It is a hard decision and you are probably trying to find the answer. You are asking yourself should my child get ear tubes? I am going to share our story with you and hope that it leads you to the right decision for your family.
“According to the guideline, children who have very frequent ear infections and who also hold on to fluid – meaning their infections don’t clear up quickly – are candidates for ear tubes. However, the guideline says tubes should not be given to children who have frequent ear infections but who do not have fluid build-up – a major deviation from what typically happens in clinical practice.” – cnn.com
– You don’t have to use ear plugs for water (most people don’t realize this) unless you are going to be swimming at four to six feet under the water (not likely for young children).
- They still get ear infections. Our kids still had the same amount, they were just easier to treat.
- They have to undergo surgery. Our youngest son had trouble after waking up and breathing after he was given anesthesia. He had to stay in the hospital for a full day past the surgery due to breathing issues (we have since learned that he has asthma).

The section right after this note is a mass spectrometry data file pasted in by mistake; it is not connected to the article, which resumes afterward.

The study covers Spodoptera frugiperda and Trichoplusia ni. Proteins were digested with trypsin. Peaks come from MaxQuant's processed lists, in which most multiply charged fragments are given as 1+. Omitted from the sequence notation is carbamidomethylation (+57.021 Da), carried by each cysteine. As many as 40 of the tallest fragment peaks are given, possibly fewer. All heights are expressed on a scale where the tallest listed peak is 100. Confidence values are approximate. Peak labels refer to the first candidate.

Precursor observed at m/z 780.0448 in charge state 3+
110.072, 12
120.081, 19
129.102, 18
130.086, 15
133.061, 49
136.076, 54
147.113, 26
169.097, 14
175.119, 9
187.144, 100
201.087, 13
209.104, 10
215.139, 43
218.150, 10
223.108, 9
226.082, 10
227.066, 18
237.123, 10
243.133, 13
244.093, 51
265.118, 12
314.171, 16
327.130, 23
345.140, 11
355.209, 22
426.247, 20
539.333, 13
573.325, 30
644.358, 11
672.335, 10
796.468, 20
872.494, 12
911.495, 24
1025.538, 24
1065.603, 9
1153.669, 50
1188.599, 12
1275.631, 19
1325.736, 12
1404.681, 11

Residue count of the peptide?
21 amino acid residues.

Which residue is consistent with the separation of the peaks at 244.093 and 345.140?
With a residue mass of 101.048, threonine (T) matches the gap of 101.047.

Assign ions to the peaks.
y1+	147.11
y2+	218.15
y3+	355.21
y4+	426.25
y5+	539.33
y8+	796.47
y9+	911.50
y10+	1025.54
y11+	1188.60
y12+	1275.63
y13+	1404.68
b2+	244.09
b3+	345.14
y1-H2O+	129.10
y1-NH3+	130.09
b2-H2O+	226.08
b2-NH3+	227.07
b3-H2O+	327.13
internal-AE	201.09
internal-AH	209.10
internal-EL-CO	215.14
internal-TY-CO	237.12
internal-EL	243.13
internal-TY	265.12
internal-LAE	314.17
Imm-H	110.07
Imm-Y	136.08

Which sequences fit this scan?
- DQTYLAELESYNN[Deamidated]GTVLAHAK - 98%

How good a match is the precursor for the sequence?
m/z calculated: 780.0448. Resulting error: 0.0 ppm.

- The tubes fall out and you may need to have them replaced (we had to do this with our second son). They normally will take their adenoids out during the second surgery, as well.
- Sometimes you can’t get the drops in due to the build-up of drainage. Our daughter has such terrible drainage with her ear infections that we can’t get the drops to go in past the mucus.
We have had to do oral antibiotics several times, even with the tubes, when this happens (or the ENT will use a HUGE machine to suction the drainage out, while you hold your baby completely still, because “if your baby moves, even a little, we could puncture the ear drum” (no pressure there, right?)
With only one child under two, right now, I am hoping to be completely done with ear infections soon! They seem to stop at two years of age in our house.